Blog in Bits and pieces
The UK’s third favourite word, as of 21st September 1980.
How do I know that? Well, a while back I bought a copy of The King’s English for 50p at a secondhand bookshop and today, out fluttered a newspaper cutting. And it was all about words. Beautiful words.
Since it’s World Book Day (and since, sometimes, we just like to write about our love of language), I thought I’d share my treasured find with all our fellow word nerds out there.
The most beautiful English words (according to Sunday Times readers in 1980)
- Melody and velvet (it was a tie for the top spot)
Just reading those words transports me to a more a peaceful place in a time gone past.
The article then gives some example lists from specific readers.
Lady Katherine Asquith went with ivory, gazebo, syllabub, froth, vacillate, butterfly, phylloxera, hummock, mannerism and echo.
Six-year-old Natasha Henley chose beautiful, jewellery, Emma (her sister), ballet, necklace, dress, garden, bird, fairy and flower.
At the end, the journalist thanks the contributors, and says: ‘the sound, shape and sense of your words continue to flood the mind with their beauty’.
My question to you is, what words flood your mind with their beauty?
Comment below, or let us know on Twitter. And a very happy World Book Day to you all.
“Good afternoon, you have reached Any Bank customer service. How may I be of assistance?”
You’ve probably heard that greeting, or something like it, a hundred times. Now compare this:
“Hi, and thanks for calling Any Bank. My name is Bob. How can I help you?”
I know which person I’d rather speak to. And if I’m calling my bank, which in all of its marketing campaigns uses lovely, straightforward language to proclaim how it’s making banking easier, I’d expect the friendlier, more helpful greeting.
Bridging the voice gap
To a customer, the person on the other end of the phone or email is your brand in that moment. So why is there so often a disconnect between the voice of marketing and the voice of customer service?
It’s a question that came up at the Consero CX Forum in Florida last week, where everyone from banks to health food brands said they’re facing similar challenges.
Here are our tips for helping your customer service teams stay on brand, even when they’re on the spot.
1.Take your brand guidelines, and make them work for customer service.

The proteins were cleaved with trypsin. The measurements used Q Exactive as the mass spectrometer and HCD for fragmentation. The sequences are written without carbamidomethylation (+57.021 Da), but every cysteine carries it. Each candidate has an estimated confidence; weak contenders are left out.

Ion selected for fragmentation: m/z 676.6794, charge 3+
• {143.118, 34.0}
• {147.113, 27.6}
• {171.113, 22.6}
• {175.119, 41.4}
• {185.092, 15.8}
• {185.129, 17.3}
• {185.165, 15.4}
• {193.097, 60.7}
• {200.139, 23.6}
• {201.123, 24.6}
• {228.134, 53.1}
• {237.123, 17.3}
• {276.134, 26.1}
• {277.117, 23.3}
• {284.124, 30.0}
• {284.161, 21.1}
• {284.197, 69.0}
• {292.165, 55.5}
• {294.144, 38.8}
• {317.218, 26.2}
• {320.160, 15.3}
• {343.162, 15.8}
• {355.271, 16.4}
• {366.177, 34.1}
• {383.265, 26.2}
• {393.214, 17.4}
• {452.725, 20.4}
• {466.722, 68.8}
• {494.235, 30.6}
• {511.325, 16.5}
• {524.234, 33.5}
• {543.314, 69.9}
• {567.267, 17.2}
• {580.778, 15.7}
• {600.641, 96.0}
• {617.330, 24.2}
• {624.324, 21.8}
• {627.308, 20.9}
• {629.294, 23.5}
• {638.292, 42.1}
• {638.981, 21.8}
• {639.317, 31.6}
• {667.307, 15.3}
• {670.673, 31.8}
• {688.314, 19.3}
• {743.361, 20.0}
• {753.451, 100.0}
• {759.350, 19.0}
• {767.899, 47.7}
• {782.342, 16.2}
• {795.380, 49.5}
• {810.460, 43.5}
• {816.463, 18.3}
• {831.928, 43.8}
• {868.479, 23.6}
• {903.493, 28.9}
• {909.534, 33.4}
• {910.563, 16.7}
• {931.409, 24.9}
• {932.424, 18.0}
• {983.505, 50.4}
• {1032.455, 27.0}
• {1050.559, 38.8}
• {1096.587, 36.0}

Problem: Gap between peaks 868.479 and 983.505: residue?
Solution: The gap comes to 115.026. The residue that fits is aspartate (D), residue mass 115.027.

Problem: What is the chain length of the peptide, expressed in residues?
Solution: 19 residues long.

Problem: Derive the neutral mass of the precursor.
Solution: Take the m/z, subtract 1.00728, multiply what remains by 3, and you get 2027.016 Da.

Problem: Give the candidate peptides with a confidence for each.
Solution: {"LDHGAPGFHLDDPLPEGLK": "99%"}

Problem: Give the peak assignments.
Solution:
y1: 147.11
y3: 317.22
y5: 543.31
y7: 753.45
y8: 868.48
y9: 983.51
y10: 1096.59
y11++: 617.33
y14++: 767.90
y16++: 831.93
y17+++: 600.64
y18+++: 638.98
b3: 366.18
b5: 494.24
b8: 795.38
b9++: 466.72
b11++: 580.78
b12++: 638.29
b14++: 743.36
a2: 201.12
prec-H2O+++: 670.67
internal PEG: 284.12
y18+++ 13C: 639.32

When you’re answering calls and emails from unhappy customers all day, a brand guide telling you how to write a fun ad headline isn’t exactly useful. Take a look at your brand voice guidelines and make sure they take customer service into account – especially the more difficult conversations, when people are more likely to fall back on formal language. Because those are the moments that can reinforce your brand and what you stand for.
2.That goes for training, too.
When clients come to us for a brand voice, they usually prioritize brand and marcomms teams when it comes to training people on how to apply it. But your people on the frontline are the ultimate ambassadors of your brand, often during the real make-or-break moments. To give your customers a consistent experience, your training should cover everyone who’s representing you.
3.Take the robot out of the humans
One speaker at the conference, while talking about AI in customer service, said it’s not about replacing humans in contact centers with robots, but instead ‘taking the robot out of the humans’. That’s because AI can give your teams richer context to be able to have more natural, more meaningful conversations with customers. So see it as a tool, not a threat.
4.Help them see the grey.
Whether you’re selling insurance, flights, or video games, black-and-white policies can never cover every scenario where something goes wrong. By giving your team parameters or a framework for their conversations, you empower them to give your customers a better experience, rather than recite a rule book. In other words, ‘help them see the grey’, as one conference speaker so eloquently put it.
5.If you have to script something, make it conversational.
Of course, some things – like legal disclaimers in heavily regulated industries – will still need to be scripted. In those cases, try to make the language as natural as possible. For example, there’s no reason why you have to say “You may invest in an alternate portfolio if you choose to make additional contributions” when this says exactly the same thing: “If you’d like to make any extra contributions, you can invest in a different portfolio.”
And give your representatives some options so they don’t get tired of reading the same thing over and over again – because it’ll show.
Want to hear more? We’ll be at The Customer Experience Conference in London next week, where our Emma will be telling brands why their customers aren’t listening (and what they can do about it).
Most of the time. Maybe. But what if you only do business through words? Words on your website. On your apps. And in the customer service messages you send. Then, the only way anyone can take action is if your words are clear and quick to grasp. That’s why we’ve been saying for years that...
Language is your customer experience
Some brands invest massively in what they think are their most important assets. Which are usually this year’s colour palette, some edgy Tube ads, a brand purpose workshop with a blank cheque for breakfast brioche, and maybe even some tone of voice principles. But this means nothing if you don’t practise what you preach.